It seems we have a turnaround on the class-sizes thing ... of course the money has to come from somewhere so wait for the other shoe to drop. It is interesting that all this noise about how larger class sizes may not be all that harmful after all is coming out at a time that governments are keen to cut education budgets. And we are seeing loud proponents even though there is a wealth of evidence that it is smaller class sizes that impact positively on learning outcomes.
Sure, it is true that class size is only one factor in learning achievement. Better teachers can, indeed, compensate and even improve outcomes. However, there is nothing in the policy that will actually improve the quality of teaching - OK, the requirement is now for new teachers to have a post-grad degree instead of just a grad degree but that does not mean they are qualified to control a class of 40 students!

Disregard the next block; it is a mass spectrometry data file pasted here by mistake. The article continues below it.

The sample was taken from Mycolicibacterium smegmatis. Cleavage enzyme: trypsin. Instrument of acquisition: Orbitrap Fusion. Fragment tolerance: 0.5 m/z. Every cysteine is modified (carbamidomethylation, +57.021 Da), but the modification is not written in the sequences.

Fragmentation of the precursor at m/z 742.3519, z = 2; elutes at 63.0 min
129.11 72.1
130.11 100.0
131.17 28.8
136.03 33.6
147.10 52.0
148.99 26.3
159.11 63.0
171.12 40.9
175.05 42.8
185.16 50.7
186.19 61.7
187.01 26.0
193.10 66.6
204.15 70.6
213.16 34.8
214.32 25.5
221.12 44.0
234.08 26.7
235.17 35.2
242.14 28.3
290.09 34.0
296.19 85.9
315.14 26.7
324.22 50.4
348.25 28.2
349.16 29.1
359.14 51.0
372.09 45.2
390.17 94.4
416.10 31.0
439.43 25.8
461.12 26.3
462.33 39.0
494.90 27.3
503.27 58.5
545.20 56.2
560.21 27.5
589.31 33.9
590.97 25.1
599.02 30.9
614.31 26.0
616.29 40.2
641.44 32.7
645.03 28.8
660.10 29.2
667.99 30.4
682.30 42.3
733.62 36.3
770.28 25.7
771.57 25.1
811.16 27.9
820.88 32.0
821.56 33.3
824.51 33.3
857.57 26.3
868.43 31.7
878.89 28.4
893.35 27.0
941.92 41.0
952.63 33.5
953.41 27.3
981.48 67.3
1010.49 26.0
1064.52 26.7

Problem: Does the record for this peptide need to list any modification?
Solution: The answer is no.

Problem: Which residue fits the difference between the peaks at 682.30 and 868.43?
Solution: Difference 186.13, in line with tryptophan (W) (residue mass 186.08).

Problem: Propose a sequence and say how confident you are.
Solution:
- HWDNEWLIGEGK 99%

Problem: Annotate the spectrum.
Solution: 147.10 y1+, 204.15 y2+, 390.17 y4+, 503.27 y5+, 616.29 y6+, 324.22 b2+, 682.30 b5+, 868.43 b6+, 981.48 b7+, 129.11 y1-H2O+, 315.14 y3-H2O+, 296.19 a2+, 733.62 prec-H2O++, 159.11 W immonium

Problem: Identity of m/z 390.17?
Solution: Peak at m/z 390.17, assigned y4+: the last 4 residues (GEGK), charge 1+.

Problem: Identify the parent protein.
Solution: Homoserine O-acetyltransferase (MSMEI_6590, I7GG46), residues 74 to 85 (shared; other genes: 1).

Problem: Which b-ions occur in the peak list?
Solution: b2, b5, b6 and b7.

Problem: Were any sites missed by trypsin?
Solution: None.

(My biggest class was 38 at Avondale College - year 9, Monday mornings and Friday last period and I don't want to talk about it!) The government estimates of class sizes (20-25) are laughable. Even if true, the classrooms were designed for 16 students. We are already at double capacity and it seems each year teachers are being asked to take on a bigger workload. There is only so much you can do to work smarter and more efficiently before the whole thing falls apart.
Why should someone with a master's degree put up with this sort of thing? I'm looking for work in the UK myself.